If you want to book a car, it is recommended that you book your car before arriving in the USA. This is almost always (much) cheaper compared to just showing up. Also, try and book with a so-called 'broker', which usually works together with a few or many car rental companies and can offer the best deal. Some examples include Holidayautos, Holidaycars and Sunny Cars. Some of the cheapest deals to book from Europe, includes Drive-USA, which also has a German version.

For more information and tips about renting cars and campers, additional costs, insurance, traffic rules, scenic routes and getting maps and fuel it is advised to check the USA Getting Around section.

By Public Transport

Topeka Metro is the public bus system that runs through most of the main streets. Their phone number is: +1 785 783-7000. The bus fare costs $2 per trip. A card that is good for 10 rides costs $18. A pass that is good for 31 days costs $50.00. Buy cards and passes at the Quincy Street Station at 820 SE Quincy Street or at any Dillons store. You can catch or transfer to most buses at this station too.




Topeka has the variety of chain restaurants like most modern American cities. Locally owned restaurants are scattered through town. Most small shopping centers will have one or two small, locally owned restaurants. Wanamaker is the popular street for most chain restaurants. Recommended Locally Owned or Small Chain Restaurants:

  • Bobo's Drive In, 2300 SW 10th Ave.
  • Globe Indian Cuisine, 117 SE 10th Ave.
  • Kiku Japanese Steak House, 5331 SW 22nd Pl (In the Fairlawn Plaza Mall).
  • Tacos El Mexicano, 2002 SE California Ave.
  • Tuptim Thai, 220 SW 29th Street, ☎ +1 785 266-2299. Su noon–8PM; M–F 11AM–2:30PM, 5PM–9PM; Sa noon–9PM.
  • Annie's Place, 4014 SW Gage Center Dr, ☎ +1 785 273-0848. M–Th 11AM–9PM, F–Su 7AM–9PM.
  • Madison Street Diner, 420 SE 6th (Intersection of I-70 and 6th street), ☎ +1 785-234-5400.
  • Blind Tiger, 417 SW 37th St, ☎ +1 785 267-2739.
  • North Star Steak House, 1100 NW 25th St, ☎ +1 785 354-8880. Tu–Th 5PM–9:30PM, F Sa 5PM–10:30PM. Reservations recommended.
  • Juli's Coffee and Bistro, 110 SE 8th Ave. (in the historic Thacher/Gizmo Building, on 8th Street, between Kansas Ave. and Quincy), ☎ +1 785 228-2001. A popular destination for breakfast and lunch.




Topeka has a few locally owned coffeehouses, but several coffeehouses in the area buy their coffee from a medal-winning local roaster, PT's Coffee Co. PT's also has a coffeehouse of their own. Recommended Locally Owned or Small Chain Barristas:

  • PT's Coffee Roasting Co., 5660 SW 29th St.
  • Classic Bean, 722 S Kansas Ave, ☎ +1 785 232-1001. M–F 6:45AM–7PM, Sa 8AM–2PM.
  • Classic Bean, 2125 SW Fairlawn Plaza Dr.
  • Lazio's Coffee Bar & Roasterie, 2111 SW Belle Ave, ☎ +1 785 273-3550.
  • The Break Room, 911 S. Kansas Ave, ☎ +1 785 215-6633. 7:30AM - 4:30PM.
  • Uncle Bo's Blues Bar, 420 SE 6th St (At Ramada Hotel, intersection of I-70 and 6th Street), ☎ +1 785-234-5400.




  • Capitol Plaza Hotel and Convention Center, 1717 SW Topeka Blvd, ☎ +1 785 431-7200.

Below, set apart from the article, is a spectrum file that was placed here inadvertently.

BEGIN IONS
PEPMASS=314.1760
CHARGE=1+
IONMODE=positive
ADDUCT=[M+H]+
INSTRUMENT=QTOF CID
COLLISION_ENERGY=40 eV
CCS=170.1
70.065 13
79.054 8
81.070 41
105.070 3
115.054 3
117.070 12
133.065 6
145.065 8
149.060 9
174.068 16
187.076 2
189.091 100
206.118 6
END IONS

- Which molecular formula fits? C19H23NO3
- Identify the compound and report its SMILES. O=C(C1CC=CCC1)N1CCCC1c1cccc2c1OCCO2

• Courtyard Topeka, 2033 SW Wanamaker Rd, ☎ +1 785 271-6165, fax: +1 785 228-9712.
  • Fairfield Inn Topeka, 1530 SW Westport Dr, ☎ +1 785 273-6800, fax: +1 785 273-6800.
  • Hyatt Place, 6021 SW 6th Ave, ☎ +1 785 273-0066.
  • Motel 6 Topeka Northwest, 709 Fairlawn Rd, ☎ +1 785 272-8283, fax: +1 785 271-1341.
  • Motel 6 Topeka West, 1224 Wanamaker Road SW, ☎ +1 785 273-9888, fax: +1 785 273-0665.
  • Residence Inn Topeka, 1620 SW Westport Dr, ☎ +1 785 271-8903, fax: +1 785 271-8903.
  • Ramada Topeka Downtown Hotel and Convention Center, 420 SE 6th St (Intersection of I-70 and 6th street), ☎ +1 785-234-5400. Check-in: 3PM, check-out: 12PM.



Keep Connected


There is a very small internet bar/cafe culture in the USA. Even then most of the internet bars/cafes tend be located in major urban centers. Accessible WiFi networks, however, are common. The most generally useful WiFi spots are in coffee shops, fast-food chains, and bookshops, but also restaurants and hotels more and more have a network to connect on. Some of them might require you to buy something and you might need a password too, especially in hotels.


See also International Telephone Calls

The general emergency phone number is 911. The USA has a great landline phone system that is easy to use. The country code for the U.S. is +1. The rest of the telephone number consists of 10 digits: a 3-digit area code, and a 7-digit number. Any small grocery store or pharmacy has pre paid domestic or international phone cards. These phone cards are very cheap and offer good rates. The once ubiquitous pay phone is now much harder to find. Likely locations include in or near stores and restaurants, and near bus stops. The cellphone network in the states is slowly getting better but is still not as good when compared to other western countries. Cell phones tend to operate using different frequencies (850 MHz and 1900 MHz) from those used elsewhere in the world (2100 MHz). This used to prevent most foreign phones from working in America. Phones must be tri- or quad-band to work in the U.S. Fortunately, technology has meant that most phones should now be able to pick up one of the U.S. networks. Prepaid phones and top-up cards can be purchased at mobile phone boutiques and at many discount, electronics, office supply and convenience stores. A very basic handset with some credit can be had for under $40.


The US Postal Service is a very good and well priced mail system. There are post offices in every small and large town for sending packages internationally or domestically. Although some might keep longer hours, most are open at least between 9:00am and 5:00pm. If wanting to send a letter or postcard it is best just to leave it in a blue mail box with the proper postage. First-class international airmail postcards and letters (up 28.5 grams) cost $1.10. There are also private postal services like FedEx, UPS, TNT and DHL, which might be better value sometimes and are generally very quick and reliable too.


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This is version 8. Last edited at 10:13 on Jun 14, 19 by Utrecht. 1 article links to this page.